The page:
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Trial begins in Kansas church's lawsuit challenging Nebraska law to curb funeral protests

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OMAHA, Nebraska — A Westboro Baptist Church member testified Tuesday that law enforcement officials often harass and even threaten members of her group for exercising their right to protest at Nebraska funerals.

Rebekah Phelps-Davis said on the first day of trial in Westboro's 2009 lawsuit challenging a Nebraska law limiting funeral protests that a law requiring demonstrators to stay at least 500 feet from a funeral service is selectively enforced, making it unconstitutional. The 2006 law initially created a 300-foot buffer, but that was later extended.

The Topeka, Kansas-based church protests at funerals throughout the country using anti-gay chants and placards because it believes God is killing U.S. military members and others for defending a nation that tolerates homosexuality.

Phelps-Davis said that in Nebraska, church members are often kept much farther from funeral services than counter-protesters, who are allowed to get as close as they want.

She testified that it's her job to contact law enforcement in the town or city where the church plans to protest. She first sends a letter to local law enforcement, then usually follows up with a phone call. After the protest, she sends law enforcement a thank-you note.

In 2006, she said, she contacted someone in the Merrick County Sheriff's Office to discuss a planned protest.

"He told me that if we step one foot in Merrick County, they would arrest us — that he has plenty of enforcement to carry that out," she said. When she protested that Westboro members couldn't be arrested for simply coming into the county, she said she was told, "We'll get you for something — a broken tail light, disturbing the peace — something."

The church did not picket at the Merrick County funeral because of the threat of arrest, Phelps-Davis said.

Under cross-examination, Assistant Nebraska Attorney General James Smith noted that all of Phelps-Davis' letters ask law enforcement to set up buffer zones between Westboro protesters and counter-protesters, implying that the request is no different than the state law's buffer zone between protesters and funeral goers.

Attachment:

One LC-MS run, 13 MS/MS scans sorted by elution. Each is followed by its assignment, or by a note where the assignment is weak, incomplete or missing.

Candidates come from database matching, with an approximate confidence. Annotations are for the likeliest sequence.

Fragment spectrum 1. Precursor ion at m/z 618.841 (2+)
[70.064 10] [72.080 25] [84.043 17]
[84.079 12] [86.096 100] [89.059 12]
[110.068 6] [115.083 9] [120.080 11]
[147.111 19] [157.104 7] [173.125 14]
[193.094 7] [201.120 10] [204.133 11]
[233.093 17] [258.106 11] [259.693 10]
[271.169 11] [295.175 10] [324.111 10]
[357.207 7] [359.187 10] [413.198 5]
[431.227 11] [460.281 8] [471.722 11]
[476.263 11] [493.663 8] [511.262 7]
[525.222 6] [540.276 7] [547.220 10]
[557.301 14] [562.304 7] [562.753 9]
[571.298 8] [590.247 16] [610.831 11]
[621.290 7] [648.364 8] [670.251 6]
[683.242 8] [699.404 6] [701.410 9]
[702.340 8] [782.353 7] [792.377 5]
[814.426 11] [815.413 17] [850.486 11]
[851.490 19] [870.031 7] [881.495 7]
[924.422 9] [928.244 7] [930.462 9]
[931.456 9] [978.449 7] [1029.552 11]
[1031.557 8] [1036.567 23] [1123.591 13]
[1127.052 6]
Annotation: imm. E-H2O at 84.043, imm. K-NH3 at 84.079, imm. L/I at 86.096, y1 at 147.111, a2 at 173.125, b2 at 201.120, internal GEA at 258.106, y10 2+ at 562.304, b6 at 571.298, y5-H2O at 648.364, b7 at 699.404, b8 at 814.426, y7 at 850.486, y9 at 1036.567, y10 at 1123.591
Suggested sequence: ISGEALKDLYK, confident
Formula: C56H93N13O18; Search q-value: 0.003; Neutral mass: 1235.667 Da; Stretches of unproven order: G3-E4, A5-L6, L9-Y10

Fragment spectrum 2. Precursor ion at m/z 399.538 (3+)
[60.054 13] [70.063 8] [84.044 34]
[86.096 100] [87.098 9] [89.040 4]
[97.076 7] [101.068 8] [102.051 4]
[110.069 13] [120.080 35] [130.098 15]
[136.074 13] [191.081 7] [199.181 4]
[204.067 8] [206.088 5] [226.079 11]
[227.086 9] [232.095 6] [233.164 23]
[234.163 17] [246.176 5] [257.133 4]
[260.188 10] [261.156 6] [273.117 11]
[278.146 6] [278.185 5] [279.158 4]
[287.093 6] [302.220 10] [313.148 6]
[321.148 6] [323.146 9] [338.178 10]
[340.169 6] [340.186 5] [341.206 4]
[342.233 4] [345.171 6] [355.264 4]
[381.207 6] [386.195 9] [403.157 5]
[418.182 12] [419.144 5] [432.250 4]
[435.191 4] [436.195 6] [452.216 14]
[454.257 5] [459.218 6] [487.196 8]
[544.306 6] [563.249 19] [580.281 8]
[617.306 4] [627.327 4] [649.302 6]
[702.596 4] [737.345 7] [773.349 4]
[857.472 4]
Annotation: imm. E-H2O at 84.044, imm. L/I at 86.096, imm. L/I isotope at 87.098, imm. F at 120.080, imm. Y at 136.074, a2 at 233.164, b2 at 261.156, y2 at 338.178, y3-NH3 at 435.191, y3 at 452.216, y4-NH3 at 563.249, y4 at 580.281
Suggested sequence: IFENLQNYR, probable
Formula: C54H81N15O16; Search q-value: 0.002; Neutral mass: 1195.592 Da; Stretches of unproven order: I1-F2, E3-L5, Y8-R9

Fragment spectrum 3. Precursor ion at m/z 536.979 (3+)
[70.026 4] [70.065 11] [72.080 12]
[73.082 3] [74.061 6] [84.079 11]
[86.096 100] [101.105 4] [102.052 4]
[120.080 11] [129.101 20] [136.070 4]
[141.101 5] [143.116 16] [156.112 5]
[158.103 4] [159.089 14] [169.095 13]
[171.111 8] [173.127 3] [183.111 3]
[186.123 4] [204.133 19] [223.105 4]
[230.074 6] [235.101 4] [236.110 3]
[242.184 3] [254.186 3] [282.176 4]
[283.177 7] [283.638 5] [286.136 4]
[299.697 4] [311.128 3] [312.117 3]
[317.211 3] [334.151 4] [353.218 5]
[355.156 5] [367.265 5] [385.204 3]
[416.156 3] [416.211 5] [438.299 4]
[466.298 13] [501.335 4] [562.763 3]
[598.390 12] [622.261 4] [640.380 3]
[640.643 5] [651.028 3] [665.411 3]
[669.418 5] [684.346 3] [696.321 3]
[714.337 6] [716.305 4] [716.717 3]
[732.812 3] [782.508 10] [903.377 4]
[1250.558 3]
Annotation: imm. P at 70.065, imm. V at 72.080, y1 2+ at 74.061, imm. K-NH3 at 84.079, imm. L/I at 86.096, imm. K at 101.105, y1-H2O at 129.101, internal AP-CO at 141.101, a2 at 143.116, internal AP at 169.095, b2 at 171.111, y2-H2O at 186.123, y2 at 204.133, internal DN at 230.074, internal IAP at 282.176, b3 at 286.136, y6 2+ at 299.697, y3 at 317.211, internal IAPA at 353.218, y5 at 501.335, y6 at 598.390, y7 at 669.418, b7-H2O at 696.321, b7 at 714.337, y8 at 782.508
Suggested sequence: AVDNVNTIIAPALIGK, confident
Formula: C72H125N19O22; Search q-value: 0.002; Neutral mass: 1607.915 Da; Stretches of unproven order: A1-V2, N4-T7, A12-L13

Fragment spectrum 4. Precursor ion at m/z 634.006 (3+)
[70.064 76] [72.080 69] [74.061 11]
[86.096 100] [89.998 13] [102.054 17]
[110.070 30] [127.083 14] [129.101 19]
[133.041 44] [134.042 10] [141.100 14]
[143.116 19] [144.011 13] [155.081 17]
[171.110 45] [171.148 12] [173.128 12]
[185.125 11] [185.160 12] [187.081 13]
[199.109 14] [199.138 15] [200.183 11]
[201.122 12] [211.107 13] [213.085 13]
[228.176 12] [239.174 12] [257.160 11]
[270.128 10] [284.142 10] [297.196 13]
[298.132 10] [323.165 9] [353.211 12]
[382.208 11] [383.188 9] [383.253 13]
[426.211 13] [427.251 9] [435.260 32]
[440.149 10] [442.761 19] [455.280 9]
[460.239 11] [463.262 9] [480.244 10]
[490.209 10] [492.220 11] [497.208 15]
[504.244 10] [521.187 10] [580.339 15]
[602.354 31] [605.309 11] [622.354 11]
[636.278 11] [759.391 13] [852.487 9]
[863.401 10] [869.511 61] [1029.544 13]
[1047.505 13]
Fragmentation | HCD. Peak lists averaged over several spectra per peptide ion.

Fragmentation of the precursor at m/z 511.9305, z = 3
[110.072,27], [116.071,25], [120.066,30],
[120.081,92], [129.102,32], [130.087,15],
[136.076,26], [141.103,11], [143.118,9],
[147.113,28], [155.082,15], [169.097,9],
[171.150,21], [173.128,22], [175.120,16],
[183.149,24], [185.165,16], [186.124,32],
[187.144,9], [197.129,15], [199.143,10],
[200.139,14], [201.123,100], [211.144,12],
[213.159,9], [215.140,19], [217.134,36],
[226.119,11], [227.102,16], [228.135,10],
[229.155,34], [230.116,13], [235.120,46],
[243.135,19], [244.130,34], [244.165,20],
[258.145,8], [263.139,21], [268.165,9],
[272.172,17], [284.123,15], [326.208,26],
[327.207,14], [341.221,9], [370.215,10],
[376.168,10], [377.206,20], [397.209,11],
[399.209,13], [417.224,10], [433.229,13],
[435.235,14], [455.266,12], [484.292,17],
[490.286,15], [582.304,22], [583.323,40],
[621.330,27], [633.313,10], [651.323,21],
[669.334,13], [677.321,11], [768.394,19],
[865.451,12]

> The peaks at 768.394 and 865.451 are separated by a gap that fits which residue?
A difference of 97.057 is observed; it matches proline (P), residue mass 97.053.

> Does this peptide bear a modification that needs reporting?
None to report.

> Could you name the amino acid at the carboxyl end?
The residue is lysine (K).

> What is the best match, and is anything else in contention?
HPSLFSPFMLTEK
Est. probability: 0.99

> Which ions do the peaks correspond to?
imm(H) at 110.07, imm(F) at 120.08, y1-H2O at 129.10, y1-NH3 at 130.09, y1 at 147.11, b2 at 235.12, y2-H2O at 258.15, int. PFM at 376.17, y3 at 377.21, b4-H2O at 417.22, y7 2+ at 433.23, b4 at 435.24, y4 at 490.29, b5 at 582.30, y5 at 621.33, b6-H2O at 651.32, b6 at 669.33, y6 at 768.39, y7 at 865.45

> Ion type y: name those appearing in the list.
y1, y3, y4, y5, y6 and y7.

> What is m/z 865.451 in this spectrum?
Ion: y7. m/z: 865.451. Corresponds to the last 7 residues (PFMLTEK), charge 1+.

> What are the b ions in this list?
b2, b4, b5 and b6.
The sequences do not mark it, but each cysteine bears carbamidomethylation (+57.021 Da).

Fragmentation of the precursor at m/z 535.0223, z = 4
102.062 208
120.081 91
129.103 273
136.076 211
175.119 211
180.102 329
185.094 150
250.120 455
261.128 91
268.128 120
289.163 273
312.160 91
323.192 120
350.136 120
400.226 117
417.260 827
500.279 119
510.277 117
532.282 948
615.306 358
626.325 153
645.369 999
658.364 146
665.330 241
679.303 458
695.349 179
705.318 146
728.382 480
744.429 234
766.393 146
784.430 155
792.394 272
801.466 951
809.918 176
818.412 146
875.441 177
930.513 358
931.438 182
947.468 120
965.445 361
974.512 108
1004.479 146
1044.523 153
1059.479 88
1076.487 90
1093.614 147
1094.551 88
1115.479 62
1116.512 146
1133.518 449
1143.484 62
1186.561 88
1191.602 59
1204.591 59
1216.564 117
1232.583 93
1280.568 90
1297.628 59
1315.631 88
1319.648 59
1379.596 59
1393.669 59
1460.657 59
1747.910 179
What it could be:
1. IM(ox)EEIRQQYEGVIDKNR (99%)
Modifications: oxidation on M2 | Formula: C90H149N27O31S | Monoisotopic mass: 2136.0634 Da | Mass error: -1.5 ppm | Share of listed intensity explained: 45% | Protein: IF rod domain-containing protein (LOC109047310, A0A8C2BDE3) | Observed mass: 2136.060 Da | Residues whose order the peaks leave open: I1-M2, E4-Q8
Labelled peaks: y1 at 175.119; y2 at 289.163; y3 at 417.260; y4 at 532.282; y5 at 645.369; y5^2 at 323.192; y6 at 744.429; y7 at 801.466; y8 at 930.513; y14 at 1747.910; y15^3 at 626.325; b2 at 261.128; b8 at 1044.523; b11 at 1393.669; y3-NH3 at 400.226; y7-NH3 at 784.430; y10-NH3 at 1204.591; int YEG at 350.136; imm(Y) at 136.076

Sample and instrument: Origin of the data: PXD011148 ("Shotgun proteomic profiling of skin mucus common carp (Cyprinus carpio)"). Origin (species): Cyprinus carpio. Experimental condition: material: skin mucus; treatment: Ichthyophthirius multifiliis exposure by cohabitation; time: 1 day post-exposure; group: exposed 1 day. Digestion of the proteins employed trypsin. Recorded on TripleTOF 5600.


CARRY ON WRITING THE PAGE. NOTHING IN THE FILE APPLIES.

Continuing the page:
Westboro has been protesting at funerals and other events around the country since 1991, but only drew widespread attention after it began protesting at the funerals of fallen soldiers in the post-9/11 wars in Afghanistan and Iraq.

Local jurisdictions and states soon began enacting laws to try to curtail such protests. Currently, 44 states and Congress have passed funeral-picketing laws, according to the First Amendment Center at Vanderbilt University.

Westboro, which is led by sisters Shirley and Margie Phelps-Roper, who are lawyers and daughters of the group's late founder, has fought the efforts through the courts with much success. That includes Westboro's successful constitutional challenge in 2010 to Nebraska's ban on flag mutilation, under which Shirley Phelps-Roper was arrested in 2007 for wearing a U.S. flag as a skirt that dragged the ground.

Two federal appeals courts have upheld laws in Missouri and Ohio that keep protesters 300 feet from funeral sites, but struck down similar provisions to keep protesters from funeral processions.

A U.S. Supreme Court ruling in 2011 supported Westboro's right to protest at funeral services. That decision came in a lawsuit brought by the family of fallen Marine Matthew Snyder against Westboro after the church's members protested at Snyder's funeral.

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